Acxiom's data contradicts itself on a number of occasions, thanks to the weird, algorithmic way it was gathered. He's childless, but at the same time his kids were born in 1983 and 1986 -- clearly this alterna-Cooper blossomed early. He also somehow managed to buy a home in 1993, aged 11, which he mortgaged as a second-time buyer. I mean, I have to admit, this guy clearly has his life and priorities sorted out.

All of that time spent having kids while still in school and buying a house has, unfortunately, had a domino effect on his career. Acxiom's statistical models think that he's an employed individual (85.4 percent) working inside the socio-economic grade C2/D. That means he's either a skilled or unskilled manual laborer. The data also isn't clear about his politics: He either reads the reactionary, right-wing rag Daily Express or the center-left Guardian.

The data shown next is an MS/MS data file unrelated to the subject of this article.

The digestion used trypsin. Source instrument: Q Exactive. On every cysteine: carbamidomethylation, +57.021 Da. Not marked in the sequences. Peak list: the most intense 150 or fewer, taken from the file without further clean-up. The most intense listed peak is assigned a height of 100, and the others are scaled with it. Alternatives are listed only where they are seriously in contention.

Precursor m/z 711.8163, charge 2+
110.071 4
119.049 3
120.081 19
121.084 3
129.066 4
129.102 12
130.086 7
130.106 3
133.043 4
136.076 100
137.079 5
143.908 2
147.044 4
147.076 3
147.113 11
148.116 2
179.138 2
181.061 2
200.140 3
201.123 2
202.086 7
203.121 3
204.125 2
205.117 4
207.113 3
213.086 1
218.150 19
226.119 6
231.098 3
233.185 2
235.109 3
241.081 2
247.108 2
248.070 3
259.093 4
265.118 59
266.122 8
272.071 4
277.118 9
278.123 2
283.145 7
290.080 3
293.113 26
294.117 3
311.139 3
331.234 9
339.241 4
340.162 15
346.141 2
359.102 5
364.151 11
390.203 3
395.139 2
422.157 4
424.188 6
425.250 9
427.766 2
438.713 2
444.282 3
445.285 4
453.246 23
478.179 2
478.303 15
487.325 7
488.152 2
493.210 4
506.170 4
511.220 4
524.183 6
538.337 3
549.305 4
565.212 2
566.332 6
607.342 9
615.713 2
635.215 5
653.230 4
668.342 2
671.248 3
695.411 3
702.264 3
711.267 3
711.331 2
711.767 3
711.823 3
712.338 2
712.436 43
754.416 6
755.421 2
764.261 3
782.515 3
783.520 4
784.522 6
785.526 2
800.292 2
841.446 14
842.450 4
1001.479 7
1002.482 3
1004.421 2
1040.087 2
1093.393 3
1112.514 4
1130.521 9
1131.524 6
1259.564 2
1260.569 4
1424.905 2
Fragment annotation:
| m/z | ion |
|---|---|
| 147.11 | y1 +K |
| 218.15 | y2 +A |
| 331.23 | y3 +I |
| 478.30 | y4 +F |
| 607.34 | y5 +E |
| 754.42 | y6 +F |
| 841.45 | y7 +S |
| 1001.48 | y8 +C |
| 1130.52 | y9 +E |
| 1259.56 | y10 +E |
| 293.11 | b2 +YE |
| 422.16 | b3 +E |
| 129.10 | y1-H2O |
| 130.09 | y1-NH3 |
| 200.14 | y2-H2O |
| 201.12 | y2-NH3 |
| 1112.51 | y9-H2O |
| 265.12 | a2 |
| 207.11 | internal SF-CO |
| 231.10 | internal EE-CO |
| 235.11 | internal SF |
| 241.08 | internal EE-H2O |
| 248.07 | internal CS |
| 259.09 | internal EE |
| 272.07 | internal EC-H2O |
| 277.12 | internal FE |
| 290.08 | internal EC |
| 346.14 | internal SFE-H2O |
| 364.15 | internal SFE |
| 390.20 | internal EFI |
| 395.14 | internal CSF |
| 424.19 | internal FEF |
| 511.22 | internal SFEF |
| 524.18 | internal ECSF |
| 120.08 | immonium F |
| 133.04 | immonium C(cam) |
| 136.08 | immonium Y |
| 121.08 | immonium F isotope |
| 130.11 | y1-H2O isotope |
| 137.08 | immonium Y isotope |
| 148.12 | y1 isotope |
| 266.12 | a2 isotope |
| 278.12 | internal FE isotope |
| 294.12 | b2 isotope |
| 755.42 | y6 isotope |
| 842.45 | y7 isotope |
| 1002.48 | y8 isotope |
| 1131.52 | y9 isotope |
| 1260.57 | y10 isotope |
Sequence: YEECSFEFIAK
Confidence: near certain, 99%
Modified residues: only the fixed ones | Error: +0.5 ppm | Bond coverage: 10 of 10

What the hell is a C2/D social grade?

Talk about the ossified nature of British society for long enough and the chat will always come back to the Class System. The country's immovable social strata means that upward mobility, based on some sense that hard work is rewarded, is limited. When Prince William married Catherine Middleton, the joke was that she was a "commoner" made good, despite being from a historically wealthy and powerful British dynasty.